A glimpse of how badly her health had deteriorated was provided by Sir Nicholas Henderson, the British ambassador to Paris, who was allowed to see Wallis in 1977. He later wrote: 'Her hands, which caught the eye immediately, were badly contorted in shape, and paralysed. Our handshakes were perfunctory. There is nothing in the face to recall that distinct and dominating look known to the whole world.'

The ambassador concluded: 'She was perfectly compos mentis but it was as though living was a big task and could only be coped with for short intervals at a time.'

Blum took action to secure final power in October of that year. She came to the house with a notary and his clerk bearing a Power of Attorney document. The purpose of this document was to cover all Blum's various actions and activities.

The Duchess could not sign because her hands were twisted with rheumatoid arthritis, so Blum sent the clerk to the Duchess's room to gain her verbal assent. The clerk began to read the document in French. Not surprisingly, the Duchess could not understand and asked if he would mind translating this document into English.

The clerk pretended that his English was not up to that and explained to the Duchess that it merely confirmed existing arrangements. The Duchess said something like, 'Oh, all right,' at which point the clerk left the room. Blum had what she wanted; she was ready for the Duchess to die.

By the spring of the following year, the Duchess ceased speaking. She had almost ceased to exist as a person. Wallis could hardly move without assistance, being turned to the right and left, moved from her bed to a couch, and then back again.

Blum now had as near full control of the Duchess as she could have, but this was not enough: she now added the role of historian to her selfappointed duties.

The lawyer had several theories that she wished to promulgate. The first, for some bizarre reason, was that the Windsors had never had sex before marriage; Diana Mosley later joked that Blum even gave the Duchess back her virginity. The second was more credible: that the Duchess had not wanted to marry the Duke and had certainly not forced him to abdicate.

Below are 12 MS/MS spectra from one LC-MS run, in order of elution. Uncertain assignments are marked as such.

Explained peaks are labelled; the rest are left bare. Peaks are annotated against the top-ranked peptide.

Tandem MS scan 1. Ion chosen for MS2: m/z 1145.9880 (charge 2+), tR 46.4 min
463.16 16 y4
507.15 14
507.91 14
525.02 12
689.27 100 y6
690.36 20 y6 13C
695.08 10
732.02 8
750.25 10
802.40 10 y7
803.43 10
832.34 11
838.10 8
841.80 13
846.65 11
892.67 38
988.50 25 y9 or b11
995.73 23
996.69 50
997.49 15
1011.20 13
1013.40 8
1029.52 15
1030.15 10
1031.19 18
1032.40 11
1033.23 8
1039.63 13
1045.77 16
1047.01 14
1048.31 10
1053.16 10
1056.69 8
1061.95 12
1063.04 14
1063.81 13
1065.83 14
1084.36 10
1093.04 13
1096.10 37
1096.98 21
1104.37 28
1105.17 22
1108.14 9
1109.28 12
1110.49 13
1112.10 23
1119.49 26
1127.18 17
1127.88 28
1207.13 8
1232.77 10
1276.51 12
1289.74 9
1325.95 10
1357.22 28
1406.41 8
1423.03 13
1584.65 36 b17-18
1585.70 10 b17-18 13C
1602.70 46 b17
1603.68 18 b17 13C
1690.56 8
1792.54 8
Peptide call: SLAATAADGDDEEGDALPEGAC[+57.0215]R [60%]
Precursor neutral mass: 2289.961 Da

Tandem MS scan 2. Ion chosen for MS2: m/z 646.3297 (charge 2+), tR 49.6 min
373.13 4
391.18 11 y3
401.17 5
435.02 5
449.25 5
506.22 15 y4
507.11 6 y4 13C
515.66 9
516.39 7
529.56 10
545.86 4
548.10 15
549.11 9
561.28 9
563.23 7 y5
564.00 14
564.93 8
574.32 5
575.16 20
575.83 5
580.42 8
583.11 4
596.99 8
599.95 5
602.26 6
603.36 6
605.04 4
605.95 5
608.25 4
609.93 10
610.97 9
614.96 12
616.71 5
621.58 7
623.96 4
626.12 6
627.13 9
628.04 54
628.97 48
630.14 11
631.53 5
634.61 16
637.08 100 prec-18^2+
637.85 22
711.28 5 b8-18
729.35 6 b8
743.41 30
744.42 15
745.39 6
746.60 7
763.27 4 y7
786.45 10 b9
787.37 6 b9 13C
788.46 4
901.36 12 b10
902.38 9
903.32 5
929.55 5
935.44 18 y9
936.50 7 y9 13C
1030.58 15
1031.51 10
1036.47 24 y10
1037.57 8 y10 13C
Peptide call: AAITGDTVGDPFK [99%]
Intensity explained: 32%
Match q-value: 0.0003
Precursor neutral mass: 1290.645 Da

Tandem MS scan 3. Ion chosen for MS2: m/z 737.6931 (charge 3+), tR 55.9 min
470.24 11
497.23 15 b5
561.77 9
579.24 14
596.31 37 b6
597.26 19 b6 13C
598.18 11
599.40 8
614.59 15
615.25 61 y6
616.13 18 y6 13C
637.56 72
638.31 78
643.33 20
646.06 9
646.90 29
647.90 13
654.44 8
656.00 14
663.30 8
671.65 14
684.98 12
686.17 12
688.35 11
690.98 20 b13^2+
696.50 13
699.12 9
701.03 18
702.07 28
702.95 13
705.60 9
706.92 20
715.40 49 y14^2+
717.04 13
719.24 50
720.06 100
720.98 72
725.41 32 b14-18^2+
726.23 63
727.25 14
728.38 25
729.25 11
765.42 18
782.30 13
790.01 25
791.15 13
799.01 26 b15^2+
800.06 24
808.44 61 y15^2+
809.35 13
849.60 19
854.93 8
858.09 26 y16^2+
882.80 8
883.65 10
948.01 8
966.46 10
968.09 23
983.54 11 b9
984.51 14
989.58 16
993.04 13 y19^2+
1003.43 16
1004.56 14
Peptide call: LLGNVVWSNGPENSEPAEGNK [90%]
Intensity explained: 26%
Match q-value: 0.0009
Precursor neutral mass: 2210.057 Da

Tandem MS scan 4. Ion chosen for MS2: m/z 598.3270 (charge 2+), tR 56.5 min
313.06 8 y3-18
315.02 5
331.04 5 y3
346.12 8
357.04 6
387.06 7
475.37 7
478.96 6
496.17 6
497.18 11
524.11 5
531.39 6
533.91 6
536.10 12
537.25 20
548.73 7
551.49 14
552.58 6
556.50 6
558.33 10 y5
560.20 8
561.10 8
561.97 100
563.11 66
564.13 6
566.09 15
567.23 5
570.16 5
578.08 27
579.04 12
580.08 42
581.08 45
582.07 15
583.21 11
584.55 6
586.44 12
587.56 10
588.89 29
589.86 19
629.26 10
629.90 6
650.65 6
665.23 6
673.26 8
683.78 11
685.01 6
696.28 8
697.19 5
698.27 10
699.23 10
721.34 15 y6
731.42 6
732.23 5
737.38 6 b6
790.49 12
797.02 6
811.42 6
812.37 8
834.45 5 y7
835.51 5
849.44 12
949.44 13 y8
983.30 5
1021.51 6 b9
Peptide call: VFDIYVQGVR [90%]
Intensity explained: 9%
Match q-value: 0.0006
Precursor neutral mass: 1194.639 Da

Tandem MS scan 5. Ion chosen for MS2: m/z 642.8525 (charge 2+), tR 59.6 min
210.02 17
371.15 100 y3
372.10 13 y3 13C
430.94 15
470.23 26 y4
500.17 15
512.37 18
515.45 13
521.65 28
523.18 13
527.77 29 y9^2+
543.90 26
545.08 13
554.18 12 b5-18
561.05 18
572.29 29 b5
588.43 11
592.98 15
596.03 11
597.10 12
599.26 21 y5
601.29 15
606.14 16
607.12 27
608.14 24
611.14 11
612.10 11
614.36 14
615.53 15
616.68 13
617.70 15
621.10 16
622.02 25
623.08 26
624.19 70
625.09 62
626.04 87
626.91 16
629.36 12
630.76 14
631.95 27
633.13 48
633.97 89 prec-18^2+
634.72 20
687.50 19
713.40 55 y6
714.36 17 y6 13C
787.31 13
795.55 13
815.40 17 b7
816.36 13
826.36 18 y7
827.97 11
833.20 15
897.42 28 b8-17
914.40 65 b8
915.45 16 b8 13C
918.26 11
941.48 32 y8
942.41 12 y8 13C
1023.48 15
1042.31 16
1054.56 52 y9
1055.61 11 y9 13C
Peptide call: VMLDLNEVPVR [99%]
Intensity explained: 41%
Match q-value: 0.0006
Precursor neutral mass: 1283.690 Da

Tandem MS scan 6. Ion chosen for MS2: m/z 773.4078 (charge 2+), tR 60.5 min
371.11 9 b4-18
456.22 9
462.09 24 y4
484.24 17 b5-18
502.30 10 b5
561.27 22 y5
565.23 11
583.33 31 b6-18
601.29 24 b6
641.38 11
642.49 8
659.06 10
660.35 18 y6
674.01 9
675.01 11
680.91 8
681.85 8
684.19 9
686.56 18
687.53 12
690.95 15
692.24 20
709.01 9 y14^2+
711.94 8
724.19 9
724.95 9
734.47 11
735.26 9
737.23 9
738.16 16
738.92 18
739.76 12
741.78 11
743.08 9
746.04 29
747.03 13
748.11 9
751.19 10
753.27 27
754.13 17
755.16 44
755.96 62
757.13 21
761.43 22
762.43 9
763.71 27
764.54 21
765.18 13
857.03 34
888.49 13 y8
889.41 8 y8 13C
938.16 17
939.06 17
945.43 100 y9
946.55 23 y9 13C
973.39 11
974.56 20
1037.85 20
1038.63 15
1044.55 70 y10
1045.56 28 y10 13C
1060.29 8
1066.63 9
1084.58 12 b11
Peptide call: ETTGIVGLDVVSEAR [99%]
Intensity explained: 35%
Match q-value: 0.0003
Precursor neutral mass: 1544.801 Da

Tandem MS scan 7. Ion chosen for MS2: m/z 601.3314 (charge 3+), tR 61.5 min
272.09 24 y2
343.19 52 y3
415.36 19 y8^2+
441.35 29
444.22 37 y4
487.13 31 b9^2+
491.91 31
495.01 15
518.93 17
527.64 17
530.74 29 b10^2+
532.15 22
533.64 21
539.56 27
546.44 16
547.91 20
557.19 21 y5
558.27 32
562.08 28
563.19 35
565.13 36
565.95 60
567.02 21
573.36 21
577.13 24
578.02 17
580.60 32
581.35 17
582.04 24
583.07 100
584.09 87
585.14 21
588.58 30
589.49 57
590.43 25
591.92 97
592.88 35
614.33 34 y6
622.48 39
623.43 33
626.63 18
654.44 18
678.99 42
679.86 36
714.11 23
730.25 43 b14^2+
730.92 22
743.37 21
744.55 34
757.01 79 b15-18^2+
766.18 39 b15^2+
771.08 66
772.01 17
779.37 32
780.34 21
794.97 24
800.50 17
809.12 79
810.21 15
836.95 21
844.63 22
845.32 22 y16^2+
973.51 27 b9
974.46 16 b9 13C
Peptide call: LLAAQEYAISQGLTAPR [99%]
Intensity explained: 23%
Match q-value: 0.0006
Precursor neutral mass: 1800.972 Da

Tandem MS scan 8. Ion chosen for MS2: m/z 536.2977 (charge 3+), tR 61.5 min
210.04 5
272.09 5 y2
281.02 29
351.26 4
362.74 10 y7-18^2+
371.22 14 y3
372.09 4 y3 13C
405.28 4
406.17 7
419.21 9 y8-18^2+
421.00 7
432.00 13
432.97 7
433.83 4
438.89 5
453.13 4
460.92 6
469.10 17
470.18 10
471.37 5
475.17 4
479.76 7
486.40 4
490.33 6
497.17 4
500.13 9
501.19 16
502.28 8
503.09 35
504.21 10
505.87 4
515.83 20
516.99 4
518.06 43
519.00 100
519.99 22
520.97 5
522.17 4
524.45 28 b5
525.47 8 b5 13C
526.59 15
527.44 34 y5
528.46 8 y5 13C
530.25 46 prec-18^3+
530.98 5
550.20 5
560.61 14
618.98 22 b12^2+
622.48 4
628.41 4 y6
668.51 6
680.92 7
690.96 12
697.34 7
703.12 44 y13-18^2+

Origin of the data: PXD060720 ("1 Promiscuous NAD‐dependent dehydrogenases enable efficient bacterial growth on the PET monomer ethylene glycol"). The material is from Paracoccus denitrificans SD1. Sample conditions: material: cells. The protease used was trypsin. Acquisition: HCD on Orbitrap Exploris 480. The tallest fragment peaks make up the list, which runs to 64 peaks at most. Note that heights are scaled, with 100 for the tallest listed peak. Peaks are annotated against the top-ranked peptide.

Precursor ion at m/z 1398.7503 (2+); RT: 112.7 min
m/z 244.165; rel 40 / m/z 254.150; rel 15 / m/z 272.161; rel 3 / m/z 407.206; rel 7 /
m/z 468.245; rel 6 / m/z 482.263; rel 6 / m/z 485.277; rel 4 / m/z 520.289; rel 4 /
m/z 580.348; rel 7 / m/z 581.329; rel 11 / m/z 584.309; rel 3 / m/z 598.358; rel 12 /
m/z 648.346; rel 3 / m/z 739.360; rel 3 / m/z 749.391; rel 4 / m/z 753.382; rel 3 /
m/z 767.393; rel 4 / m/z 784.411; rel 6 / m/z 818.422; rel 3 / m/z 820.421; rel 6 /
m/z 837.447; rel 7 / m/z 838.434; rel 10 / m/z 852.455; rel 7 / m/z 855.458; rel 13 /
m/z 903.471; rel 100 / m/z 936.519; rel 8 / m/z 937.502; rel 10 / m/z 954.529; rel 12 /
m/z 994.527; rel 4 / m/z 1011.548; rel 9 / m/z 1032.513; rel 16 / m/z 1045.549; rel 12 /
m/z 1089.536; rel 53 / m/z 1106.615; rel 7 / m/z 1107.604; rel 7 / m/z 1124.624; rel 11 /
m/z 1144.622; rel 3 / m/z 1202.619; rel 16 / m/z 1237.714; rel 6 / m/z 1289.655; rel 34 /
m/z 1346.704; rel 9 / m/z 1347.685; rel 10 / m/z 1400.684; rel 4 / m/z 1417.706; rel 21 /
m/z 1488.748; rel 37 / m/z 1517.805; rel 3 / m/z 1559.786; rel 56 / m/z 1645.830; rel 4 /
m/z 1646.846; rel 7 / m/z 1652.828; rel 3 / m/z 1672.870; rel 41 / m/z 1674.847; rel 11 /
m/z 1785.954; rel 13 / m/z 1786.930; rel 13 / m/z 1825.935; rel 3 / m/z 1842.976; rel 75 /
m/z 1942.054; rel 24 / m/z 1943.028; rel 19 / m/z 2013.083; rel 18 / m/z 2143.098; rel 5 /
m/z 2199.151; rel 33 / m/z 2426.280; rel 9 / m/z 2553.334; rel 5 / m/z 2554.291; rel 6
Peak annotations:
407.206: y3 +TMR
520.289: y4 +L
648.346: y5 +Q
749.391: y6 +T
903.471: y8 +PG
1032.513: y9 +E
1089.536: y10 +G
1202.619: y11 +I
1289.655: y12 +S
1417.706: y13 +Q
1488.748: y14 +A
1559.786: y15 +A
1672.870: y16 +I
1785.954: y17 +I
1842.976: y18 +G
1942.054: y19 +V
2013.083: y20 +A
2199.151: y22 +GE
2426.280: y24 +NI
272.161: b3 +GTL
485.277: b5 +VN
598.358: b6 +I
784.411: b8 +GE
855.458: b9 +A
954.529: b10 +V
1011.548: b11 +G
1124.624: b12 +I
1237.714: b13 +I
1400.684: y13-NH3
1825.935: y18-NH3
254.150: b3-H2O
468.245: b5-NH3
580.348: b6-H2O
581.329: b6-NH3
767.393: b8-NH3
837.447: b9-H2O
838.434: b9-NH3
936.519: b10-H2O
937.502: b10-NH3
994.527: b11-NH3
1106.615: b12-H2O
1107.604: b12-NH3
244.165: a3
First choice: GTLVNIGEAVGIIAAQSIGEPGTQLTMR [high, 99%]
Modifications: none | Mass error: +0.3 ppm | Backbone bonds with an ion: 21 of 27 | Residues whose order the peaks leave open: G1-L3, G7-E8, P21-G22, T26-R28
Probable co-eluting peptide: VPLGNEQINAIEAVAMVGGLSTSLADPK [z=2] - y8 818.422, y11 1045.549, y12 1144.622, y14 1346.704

Blum claimed that the Duchess had to be defended from allegations made by authors and journalists, that Wallis was upset by such things. In truth, she was beyond caring.

While in Paris in autumn 1978, I heard that the Duchess had lost use of her hands and feet and had to be carried from her bed to a clinical couch. She no longer spoke and had apparently put on 25lbs. She lived in a world of her own, lingering on, spoon-fed, miserable. In 1981 a senior doctor at the American Hospital told me the Duchess was in a pitiable state.

Many of the Duchess's staff had gone, but there was one more figure for Blum to erase from the picture. Eventually, she fell out with Mr Amiguet on the grounds that he refused to send her money from Switzerland, where the Duchess's account was held. What happened to the Duchess's millions there remains unclear.

One person who saw much of the Duchess was Elvire Gozin, her night nurse from 1976 to 1986. She said the Duchess 'died in a slum'. Visits by a hairdresser were terminated and expensive creams from Estee Lauder were replaced by cheap make-up. The bedclothes became tattered. Elvire described her as 'a prisoner in her own home'.

Elvire took photos of the Duchess in her bed, which were published after her death. One shows the head of the Duchess just visible over the sheets, with medical paraphernalia by her bed  -  machinery that kept her alive.